What's the Delta COVID variant found in Melbourne? Is it more infectious and does it spread more in kids? A virologist explains

Victoria’s current COVID outbreak took another turn last week when a new variant was discovered by health authorities. It’s not clear whether this new “Delta” variant emerged from Victoria, New South Wales or elsewhere, and it hasn’t yet been matched to any cases in hotel quarantine.

We’ve still got a lot to learn about this variant, and most data we have right now is coming out of the UK. We don’t know yet for sure whether the variant is deadlier or whether it spreads more in kids.

But early data suggests it’s more transmissible than other variants.

The good news is that both the AstraZeneca and Pfizer vaccines still work relatively well against it—though only after the second dose.

What’s the Delta variant?

The World Health Organization has a new naming system, using the Greek alphabet, for coronavirus variants of concern.

The Delta variant was previously known as the “Indian variant,” as it was first found in India. It’s one of three sub-lineages of the Indian variant, and is also known as B.1.617.2. The Kappa variant—the strain most prevalent in Victoria’s latest outbreak and which originated from South Australian hotel quarantine—is B.1.617.1.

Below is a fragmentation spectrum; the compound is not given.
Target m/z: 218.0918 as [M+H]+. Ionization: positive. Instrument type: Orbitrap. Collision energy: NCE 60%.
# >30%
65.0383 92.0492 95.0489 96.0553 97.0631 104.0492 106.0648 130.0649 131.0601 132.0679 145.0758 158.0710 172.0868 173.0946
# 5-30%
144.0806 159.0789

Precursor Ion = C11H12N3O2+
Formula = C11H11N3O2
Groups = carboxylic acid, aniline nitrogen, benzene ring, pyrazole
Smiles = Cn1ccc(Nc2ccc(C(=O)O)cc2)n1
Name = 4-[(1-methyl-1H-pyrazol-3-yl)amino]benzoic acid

The WHO has introduced this new naming system to avoid stigma associated with attaching country names to variants. There was concern the old naming system might decrease the likelihood of countries reporting new variants in future, for fear their country would be blamed for the variant.

One historical example is the “Spanish flu.” In fact, evidence suggests this flu strain probably didn’t originate in Spain.

The new system is a non-judgemental way to keep track of new variants.

It’s more infectious